Hannah Storm directed an awesome documentary about Sheryl Swoopes. The film ran last week on ESPN as part of their Nine for IX series celebrating women in sports.
The documentary looked at the highs and lows of Swoopes’ amazing career as the Michael Jordan of women’s basketball. The film covered everything from her Olympic gold medals to her money issues.
But Storm left out one major event from Swoopes’ life…the game I coached her.
Yes, you read that correctly. I actually coached the great Sheryl Swoopes (although I use the word “coached” lightly).
A few years ago, the company I worked organized exhibition games for NCAA women’s basketball teams. We would put together a group of former players to give college teams the equivalent of a warm up, or preseason, game.
This particular year, we only had one game scheduled and it was against the University of Montana. In order to save some money my boss decided not to hire a real coach and he convinced me to act as coach for the game. I had no coaching experience, but he said all I had to do was show up and make sure nothing went wrong.
It sounded easy enough. But then he also said, “Oh yeah, Sheryl Swoopes is playing on the team.” I did a double take.
Somehow my boss had a connection that arranged for arguably the greatest women’s basketball player of all time to play on my team. Talk about pressure. What could I possibly tell Sheryl Swoopes about basketball??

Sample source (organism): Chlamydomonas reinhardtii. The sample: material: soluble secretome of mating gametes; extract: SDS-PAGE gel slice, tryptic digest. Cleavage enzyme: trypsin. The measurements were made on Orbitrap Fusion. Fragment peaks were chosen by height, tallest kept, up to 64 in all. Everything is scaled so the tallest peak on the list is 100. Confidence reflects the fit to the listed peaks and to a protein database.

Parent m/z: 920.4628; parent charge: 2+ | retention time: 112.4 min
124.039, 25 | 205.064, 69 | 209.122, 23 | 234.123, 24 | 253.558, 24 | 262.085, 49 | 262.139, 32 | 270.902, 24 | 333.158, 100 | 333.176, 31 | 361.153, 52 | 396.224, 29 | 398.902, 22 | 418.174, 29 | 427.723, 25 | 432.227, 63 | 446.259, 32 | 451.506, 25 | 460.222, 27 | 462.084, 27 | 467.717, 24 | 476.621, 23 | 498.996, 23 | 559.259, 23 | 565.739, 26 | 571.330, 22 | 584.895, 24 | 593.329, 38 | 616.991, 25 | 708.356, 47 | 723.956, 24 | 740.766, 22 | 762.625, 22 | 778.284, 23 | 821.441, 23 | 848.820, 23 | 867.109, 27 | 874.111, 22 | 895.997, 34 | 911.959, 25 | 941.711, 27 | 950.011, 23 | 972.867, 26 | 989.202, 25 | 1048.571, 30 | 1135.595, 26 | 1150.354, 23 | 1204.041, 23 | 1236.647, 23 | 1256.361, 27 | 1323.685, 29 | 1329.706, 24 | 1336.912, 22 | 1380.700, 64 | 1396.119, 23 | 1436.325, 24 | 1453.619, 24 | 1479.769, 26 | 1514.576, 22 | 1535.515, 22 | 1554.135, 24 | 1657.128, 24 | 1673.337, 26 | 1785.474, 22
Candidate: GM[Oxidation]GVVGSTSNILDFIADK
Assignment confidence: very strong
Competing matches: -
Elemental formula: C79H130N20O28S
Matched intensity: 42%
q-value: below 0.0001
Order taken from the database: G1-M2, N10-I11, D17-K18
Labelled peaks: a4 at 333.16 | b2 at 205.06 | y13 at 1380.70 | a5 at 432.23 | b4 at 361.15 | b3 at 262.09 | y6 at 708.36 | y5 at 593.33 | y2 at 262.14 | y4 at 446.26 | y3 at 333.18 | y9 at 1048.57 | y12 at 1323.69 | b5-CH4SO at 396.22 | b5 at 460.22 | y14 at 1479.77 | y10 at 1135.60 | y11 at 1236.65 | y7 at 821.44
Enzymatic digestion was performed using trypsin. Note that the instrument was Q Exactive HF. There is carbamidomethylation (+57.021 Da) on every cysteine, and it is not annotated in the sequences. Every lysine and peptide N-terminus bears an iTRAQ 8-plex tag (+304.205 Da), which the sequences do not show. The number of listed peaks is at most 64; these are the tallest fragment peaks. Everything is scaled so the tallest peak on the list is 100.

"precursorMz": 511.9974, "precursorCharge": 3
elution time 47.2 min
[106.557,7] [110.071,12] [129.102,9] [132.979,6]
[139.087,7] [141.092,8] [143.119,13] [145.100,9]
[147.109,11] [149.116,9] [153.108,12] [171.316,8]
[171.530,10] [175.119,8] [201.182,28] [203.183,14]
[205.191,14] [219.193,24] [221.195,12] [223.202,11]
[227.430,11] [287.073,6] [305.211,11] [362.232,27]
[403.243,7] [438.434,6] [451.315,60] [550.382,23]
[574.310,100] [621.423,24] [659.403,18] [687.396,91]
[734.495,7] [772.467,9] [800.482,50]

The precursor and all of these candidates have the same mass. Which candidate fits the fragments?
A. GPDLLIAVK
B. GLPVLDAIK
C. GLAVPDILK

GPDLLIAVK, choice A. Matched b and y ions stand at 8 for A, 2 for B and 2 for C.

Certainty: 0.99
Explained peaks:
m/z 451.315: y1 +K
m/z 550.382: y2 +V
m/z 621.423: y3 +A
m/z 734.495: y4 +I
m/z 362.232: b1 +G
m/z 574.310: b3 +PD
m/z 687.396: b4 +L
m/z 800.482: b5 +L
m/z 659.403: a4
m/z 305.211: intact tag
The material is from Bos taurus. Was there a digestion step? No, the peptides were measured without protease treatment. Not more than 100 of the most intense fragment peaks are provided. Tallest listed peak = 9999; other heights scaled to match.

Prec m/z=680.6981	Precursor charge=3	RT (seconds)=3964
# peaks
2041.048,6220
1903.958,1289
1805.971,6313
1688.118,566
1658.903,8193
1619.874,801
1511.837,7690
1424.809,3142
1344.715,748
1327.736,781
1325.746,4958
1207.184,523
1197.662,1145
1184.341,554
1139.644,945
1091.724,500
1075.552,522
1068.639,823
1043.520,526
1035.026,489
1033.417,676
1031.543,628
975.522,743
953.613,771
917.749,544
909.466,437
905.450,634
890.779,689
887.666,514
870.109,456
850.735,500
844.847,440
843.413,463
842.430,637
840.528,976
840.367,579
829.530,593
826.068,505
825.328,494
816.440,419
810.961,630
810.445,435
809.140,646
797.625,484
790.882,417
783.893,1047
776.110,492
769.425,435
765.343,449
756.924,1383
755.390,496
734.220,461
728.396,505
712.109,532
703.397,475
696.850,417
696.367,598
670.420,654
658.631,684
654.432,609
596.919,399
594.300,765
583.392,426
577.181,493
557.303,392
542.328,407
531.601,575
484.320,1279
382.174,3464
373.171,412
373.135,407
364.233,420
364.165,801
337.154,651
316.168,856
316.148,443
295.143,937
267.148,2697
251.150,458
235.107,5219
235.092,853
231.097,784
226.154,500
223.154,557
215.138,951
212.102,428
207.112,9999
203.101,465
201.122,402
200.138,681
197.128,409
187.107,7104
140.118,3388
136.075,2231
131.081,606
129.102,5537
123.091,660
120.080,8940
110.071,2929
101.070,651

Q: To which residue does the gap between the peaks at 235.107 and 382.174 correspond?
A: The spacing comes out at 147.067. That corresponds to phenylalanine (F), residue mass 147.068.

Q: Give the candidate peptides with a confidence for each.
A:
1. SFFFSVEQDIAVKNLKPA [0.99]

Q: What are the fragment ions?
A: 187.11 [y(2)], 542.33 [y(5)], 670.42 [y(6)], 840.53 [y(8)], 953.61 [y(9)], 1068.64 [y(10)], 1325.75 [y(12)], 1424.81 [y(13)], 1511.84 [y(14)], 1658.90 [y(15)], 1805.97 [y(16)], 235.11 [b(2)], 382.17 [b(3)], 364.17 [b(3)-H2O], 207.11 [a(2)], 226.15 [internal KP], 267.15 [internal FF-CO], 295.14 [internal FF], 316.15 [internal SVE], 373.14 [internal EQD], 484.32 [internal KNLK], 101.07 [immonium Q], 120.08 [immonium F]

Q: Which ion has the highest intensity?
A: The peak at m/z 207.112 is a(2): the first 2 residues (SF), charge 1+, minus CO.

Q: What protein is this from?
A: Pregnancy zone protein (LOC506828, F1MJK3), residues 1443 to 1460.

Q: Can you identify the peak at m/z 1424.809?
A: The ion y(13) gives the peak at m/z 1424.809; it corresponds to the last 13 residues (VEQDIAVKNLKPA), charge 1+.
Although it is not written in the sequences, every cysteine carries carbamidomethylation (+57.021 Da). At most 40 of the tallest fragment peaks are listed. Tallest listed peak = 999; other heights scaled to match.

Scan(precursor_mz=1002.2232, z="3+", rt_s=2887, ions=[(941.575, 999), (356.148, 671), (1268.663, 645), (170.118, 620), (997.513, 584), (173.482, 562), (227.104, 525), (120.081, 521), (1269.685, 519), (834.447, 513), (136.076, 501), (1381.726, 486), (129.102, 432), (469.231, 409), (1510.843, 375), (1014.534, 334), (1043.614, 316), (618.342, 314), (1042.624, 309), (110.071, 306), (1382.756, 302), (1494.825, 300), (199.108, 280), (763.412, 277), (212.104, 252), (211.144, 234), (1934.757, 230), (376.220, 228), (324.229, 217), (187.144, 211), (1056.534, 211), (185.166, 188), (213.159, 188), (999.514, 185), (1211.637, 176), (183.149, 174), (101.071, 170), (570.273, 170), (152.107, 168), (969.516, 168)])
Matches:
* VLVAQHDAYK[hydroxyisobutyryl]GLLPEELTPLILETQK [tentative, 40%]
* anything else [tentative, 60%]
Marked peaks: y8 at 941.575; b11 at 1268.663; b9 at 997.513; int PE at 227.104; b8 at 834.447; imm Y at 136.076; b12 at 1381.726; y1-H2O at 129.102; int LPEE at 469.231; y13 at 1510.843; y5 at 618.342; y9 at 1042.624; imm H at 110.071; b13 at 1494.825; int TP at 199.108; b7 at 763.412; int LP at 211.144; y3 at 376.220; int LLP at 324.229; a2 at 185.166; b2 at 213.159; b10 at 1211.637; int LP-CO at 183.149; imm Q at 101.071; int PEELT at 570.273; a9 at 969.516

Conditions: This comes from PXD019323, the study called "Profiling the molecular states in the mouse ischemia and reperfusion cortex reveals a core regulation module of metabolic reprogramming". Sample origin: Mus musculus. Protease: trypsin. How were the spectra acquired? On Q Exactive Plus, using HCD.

At our first, and only team practice the night before the game, I told the players to get warmed up by running a full court drill. Sheryl looked at me like I had two heads. “I’m not doing that. My knees are bad,” she joked.
“Umm…okay,” I replied, scared to death. “What should be do instead?”
From that point on, it was Sheryl’s team. She ran practice and I became the water boy.
More of the same continued the next day at the game. I stayed out of the way while Sheryl drew up plays and coached the team. The only other “coaching” that happened was when my assistant coach (co-worker) called a timeout when our team needed a reminder to run the offense, aka get Sheryl the ball.
Not to make excuses, but most of our players were moms who were too busy driving carpools to play much basketball at the time, so we lost by 10-15 points. But if it wasn’t for Sheryl we would have lost by 50. She had nearly 40 points and 20 rebounds and was by far the best player on the court.
And she couldn’t have been nicer off the court as well. She stayed hours after the game, signing autographs and posing for pictures with fans, the opposing team and what felt like everyone in the big city of Missoula, Montana. She was funny, charming and a joy to be around.
I can honestly say that coaching Sheryl Swoopes was one of the coolest things I will ever do in life. How many people can say that they’ve coached a National Champion, MVP and three time Olympic gold medalist?
Apparently our time together didn’t have the same impact on Sheryl since Hannah Storm left it out of her documentary. I will just assume that it is included on the DVD’s special features.